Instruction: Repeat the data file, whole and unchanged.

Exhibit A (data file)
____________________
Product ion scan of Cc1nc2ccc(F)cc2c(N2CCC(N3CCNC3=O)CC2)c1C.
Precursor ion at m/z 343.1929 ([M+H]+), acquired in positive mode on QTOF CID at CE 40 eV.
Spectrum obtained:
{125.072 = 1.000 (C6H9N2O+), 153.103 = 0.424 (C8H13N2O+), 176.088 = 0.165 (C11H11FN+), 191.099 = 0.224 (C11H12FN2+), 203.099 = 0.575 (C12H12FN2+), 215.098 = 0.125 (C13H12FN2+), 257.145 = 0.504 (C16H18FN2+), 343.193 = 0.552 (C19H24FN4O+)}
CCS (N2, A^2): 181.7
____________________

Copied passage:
Product ion scan of Cc1nc2ccc(F)cc2c(N2CCC(N3CCNC3=O)CC2)c1C.
Precursor ion at m/z 343.1929 ([M+H]+), acquired in positive mode on QTOF CID at CE 40 eV.
Spectrum obtained:
{125.072 = 1.000 (C6H9N2O+), 153.103 = 0.424 (C8H13N2O+), 176.088 = 0.165 (C11H11FN+), 191.099 = 0.224 (C11H12FN2+), 203.099 = 0.575 (C12H12FN2+), 215.098 = 0.125 (C13H12FN2+), 257.145 = 0.504 (C16H18FN2+), 343.193 = 0.552 (C19H24FN4O+)}
CCS (N2, A^2): 181.7